A senior Democratic strategist, who requested anonymity to speak frankly about Sanders, put a finer point on the concerns: “The question is whether Bernie can help down ballot candidates sell his idea of significant tax increases and government run health care to people who already have health insurance and are hostile to tax increases.”
Sanders is pledging, as president, to push “Medicare for All,” a sweeping government overhaul of the American health care system, and to make public college and universities free for all Americans and cancel all student debt.
The issue, in the minds of Democrats, is that many of the voters who gravitated towards the party in 2018 are not traditional part members and could be turned off by these sort of government programs.
“These are not traditional ‘Democrats,’ they are anti-Trump GOP refugees,” the strategist said. “I worry they will see Trump as the devil they know and Sanders as the devil they don’t.”
At a campaign stop for Joe Biden on Sunday, Iowa Rep. Cindy Axne, who won a Republican-held seat in 2018, spoke to voters of the importance of down-ballot races, in a possible warning against a Sanders nomination.
“We know that we need a leader at the top of the ticket who won’t just help themselves get elected,” Axne said, “but will help us grow and protect the majority in the House and also make sure that we flip seats in the Senate and take back the Senate once again.”
Two hours away in Storm Lake, a far different case was being made by another freshman Democratic congresswoman.
Rep. Alexandria Ocasio-Cortez, who was traveling with Sanders, said the country’s challenges require bold thinking. She pushed back on the idea that Sanders could not help lead the ticket.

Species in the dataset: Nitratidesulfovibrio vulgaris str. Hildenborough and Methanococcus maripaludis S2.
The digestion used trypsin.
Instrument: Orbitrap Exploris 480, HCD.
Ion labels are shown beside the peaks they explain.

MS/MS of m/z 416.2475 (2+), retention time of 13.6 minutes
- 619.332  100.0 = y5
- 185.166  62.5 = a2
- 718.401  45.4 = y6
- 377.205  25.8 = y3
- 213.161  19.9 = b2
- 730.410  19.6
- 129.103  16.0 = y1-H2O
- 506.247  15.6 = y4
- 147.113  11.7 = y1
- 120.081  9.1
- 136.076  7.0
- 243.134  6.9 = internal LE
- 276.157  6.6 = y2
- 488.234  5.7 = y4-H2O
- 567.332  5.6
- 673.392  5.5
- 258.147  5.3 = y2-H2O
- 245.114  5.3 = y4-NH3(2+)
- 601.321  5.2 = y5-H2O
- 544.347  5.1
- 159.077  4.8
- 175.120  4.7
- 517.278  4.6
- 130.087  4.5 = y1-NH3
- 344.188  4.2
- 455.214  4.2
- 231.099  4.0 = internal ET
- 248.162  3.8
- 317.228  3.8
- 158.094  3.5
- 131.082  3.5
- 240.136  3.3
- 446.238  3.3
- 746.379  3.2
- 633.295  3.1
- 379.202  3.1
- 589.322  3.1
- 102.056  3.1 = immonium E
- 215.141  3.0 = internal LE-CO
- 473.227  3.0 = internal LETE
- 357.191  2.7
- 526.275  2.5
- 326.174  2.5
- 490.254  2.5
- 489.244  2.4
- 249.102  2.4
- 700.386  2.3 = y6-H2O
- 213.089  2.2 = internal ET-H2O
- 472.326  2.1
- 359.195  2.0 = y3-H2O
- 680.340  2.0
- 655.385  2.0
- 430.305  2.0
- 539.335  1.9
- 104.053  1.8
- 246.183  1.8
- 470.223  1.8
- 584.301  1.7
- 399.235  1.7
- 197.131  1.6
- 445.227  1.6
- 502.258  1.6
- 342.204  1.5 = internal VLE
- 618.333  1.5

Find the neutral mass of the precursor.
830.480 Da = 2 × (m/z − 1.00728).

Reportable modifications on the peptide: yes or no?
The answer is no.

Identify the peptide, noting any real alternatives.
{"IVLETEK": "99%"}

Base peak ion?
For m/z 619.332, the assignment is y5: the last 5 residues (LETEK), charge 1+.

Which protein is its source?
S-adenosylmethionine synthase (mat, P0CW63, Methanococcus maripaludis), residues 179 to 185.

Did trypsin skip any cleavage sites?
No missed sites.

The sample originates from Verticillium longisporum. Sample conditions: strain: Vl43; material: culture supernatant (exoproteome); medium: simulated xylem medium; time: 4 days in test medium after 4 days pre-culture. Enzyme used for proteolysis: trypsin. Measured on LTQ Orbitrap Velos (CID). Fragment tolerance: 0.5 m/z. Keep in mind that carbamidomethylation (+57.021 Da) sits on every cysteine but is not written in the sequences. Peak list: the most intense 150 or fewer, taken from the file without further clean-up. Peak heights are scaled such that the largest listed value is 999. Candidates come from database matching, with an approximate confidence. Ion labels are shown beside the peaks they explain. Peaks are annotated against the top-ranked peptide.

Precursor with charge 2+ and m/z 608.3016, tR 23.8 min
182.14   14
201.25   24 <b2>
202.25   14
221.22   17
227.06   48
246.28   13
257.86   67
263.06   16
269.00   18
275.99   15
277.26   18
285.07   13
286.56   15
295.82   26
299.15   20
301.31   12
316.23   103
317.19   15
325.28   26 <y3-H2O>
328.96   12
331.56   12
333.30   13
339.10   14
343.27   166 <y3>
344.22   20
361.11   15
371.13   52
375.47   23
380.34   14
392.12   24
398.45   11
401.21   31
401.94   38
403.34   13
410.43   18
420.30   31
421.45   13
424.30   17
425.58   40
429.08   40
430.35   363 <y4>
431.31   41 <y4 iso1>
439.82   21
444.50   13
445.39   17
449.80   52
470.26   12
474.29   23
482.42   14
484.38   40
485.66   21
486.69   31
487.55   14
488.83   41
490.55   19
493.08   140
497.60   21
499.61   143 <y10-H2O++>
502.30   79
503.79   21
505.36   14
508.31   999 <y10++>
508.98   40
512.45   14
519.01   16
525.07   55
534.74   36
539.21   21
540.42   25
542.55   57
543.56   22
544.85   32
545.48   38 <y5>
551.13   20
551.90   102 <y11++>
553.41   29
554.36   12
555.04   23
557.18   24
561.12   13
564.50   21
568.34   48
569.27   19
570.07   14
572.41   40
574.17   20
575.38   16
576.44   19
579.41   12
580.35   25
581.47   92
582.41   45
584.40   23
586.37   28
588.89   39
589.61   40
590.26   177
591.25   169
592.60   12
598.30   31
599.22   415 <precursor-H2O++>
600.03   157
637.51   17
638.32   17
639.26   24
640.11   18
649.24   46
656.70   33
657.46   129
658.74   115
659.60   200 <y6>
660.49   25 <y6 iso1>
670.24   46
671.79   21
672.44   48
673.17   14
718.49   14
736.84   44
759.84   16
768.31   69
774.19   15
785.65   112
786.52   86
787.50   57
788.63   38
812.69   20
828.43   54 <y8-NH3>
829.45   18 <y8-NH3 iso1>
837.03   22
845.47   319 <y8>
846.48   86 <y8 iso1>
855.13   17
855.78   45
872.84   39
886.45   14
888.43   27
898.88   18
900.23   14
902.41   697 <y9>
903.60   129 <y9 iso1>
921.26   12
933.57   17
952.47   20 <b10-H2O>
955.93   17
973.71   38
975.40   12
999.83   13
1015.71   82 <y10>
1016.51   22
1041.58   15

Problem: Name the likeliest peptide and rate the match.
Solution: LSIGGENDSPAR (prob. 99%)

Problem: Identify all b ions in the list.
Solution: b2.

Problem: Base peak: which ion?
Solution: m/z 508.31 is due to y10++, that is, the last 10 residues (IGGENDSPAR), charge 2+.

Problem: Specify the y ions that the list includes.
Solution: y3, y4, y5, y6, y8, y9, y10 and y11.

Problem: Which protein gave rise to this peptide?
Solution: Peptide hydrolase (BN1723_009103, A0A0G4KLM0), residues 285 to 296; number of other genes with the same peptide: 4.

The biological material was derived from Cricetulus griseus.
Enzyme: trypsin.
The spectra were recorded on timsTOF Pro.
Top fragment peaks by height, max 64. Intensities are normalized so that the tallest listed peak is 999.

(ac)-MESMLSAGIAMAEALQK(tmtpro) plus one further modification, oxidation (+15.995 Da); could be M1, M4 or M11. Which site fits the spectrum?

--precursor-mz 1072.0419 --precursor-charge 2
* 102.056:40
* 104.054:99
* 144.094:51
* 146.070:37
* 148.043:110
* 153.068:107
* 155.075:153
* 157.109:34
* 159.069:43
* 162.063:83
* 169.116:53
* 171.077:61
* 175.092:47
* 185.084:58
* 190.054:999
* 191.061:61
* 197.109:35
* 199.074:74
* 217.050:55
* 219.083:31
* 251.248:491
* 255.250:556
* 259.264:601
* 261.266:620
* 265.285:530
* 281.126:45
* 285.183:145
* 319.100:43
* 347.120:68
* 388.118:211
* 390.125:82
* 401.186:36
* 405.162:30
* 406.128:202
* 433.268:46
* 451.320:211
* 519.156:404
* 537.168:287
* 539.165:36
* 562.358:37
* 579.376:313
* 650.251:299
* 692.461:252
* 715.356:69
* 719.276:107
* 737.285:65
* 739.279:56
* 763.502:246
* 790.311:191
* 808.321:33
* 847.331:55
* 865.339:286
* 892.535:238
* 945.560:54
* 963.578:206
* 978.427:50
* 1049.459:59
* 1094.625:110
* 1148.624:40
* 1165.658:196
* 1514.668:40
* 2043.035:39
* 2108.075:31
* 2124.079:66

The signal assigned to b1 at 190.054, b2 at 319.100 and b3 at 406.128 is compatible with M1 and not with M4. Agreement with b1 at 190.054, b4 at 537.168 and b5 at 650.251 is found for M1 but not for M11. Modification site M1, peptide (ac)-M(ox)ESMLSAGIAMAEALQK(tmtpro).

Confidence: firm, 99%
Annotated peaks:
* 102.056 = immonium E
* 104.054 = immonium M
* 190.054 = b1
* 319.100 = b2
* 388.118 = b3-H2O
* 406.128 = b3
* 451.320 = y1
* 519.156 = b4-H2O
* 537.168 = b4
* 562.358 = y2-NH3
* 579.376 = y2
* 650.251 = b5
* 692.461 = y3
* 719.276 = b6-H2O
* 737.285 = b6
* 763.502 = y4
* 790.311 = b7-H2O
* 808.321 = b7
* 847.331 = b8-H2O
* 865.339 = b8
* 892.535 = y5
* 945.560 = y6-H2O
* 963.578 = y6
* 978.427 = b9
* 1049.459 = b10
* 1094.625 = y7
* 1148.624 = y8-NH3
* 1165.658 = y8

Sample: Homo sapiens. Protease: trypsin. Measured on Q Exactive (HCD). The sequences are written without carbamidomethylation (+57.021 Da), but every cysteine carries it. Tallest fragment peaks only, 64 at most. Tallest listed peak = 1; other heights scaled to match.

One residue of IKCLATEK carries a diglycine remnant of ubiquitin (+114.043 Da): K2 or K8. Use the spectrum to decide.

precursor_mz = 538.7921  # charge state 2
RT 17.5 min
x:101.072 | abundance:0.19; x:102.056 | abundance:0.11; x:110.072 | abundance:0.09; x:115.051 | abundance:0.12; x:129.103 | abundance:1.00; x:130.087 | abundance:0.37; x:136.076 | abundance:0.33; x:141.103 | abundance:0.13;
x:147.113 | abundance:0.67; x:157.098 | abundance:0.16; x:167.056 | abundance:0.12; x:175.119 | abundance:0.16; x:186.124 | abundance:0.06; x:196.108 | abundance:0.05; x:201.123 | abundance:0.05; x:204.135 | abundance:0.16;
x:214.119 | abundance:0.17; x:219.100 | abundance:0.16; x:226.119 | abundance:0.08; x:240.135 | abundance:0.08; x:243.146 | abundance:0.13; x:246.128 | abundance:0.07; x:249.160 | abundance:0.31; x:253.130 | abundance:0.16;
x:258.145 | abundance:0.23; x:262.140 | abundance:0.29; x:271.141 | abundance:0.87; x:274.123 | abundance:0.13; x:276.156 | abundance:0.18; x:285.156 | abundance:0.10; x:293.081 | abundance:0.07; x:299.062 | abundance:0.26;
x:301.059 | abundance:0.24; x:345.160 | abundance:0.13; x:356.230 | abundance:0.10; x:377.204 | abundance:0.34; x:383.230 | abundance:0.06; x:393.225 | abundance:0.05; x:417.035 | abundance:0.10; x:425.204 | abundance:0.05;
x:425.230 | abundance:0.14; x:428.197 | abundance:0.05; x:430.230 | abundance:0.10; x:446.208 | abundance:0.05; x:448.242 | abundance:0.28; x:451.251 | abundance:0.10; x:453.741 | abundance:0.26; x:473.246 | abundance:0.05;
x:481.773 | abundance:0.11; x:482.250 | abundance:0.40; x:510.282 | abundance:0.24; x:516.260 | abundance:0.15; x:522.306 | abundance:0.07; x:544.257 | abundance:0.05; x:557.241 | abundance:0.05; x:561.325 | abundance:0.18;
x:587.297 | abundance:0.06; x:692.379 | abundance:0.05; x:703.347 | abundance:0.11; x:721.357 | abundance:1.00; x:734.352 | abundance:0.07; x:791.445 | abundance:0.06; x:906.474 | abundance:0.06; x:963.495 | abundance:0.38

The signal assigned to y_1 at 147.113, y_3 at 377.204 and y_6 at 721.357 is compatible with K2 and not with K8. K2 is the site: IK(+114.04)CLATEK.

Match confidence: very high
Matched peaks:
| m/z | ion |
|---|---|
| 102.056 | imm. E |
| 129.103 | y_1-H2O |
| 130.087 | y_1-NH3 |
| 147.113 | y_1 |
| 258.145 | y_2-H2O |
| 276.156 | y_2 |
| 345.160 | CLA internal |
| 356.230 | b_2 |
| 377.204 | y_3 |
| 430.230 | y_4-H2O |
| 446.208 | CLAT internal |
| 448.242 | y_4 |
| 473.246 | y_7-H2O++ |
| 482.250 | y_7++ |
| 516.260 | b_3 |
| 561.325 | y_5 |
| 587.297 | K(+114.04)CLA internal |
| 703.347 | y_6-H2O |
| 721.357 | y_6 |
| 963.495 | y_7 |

“Sometimes people even call Bernie divisive,” Ocasio-Cortez told voters. “I don’t think he’s divisive, I think he distinguishes himself.”
GOP hopes for ideological battle
But Republican operatives – both privately and publicly – have been enjoying Sanders’ rise. Trump’s campaign has looked to elevate Sanders in a series of statements, fundraising emails and tweets, and Republican operatives working on Senate and House races tell CNN they see Sanders atop the ticket as their best chance to reverse the gains Democrats made in 2018.
“The ideal scenario for us is one where the election becomes an ideological battle in the suburbs,” said a senior Republican strategist. “Someone like Sanders or Warren really sets up the map best for us because it would have substantial down line effects in the House.”
Dan Conston, the president of the Congressional Leadership Fund, a super PAC tied to Republican leadership in the House, said, “A fight over whether the country should head in the direction of socialism is especially effective in the suburbs. Socialism is about radically changing the way people’s lives are now.”
Jeff Weaver, a senior adviser to the Sanders campaign, dismissed the handwringing from the Democratic establishment.
“Washington, DC, is populated with consultants, pundits and insiders whose whole financial and personal self-worth is built around maintaining the status quo,” Weaver said. “And the truth of the matter is that people outside of that Washington bubble want real change.”
He added: “It would be a mistake to take political advice from the very group of people who created the situation that allowed Donald Trump to win.”
Sanders’ strength has also caught the eye of the senator’s opponents, who have seized on his general election electability as an issue in the primary.
“Bernie performs the worst against Trump amongst all major candidates,” Hari Sevugan, Buttigieg’s deputy campaign manager, wrote in a fundraising email on Saturday, pointing to the fact that 42% of general election voters in Iowa said they would back Sanders, compared to 48% for Trump. “In short, we risk nominating a candidate who cannot beat Donald Trump in November. And that’s a risk we can’t take.
Rep. Dave Loebsack, a retiring congressman from Iowa who is backing Buttigieg, made this point more directly in an interview with CNN.
“I will support him, obviously, and I will do everything I can to make sure he wins,” he said. “But I do believe that those who are from the industrial Midwest, those who reflects the views and the values in my part of the world are best suited to win in the general election.”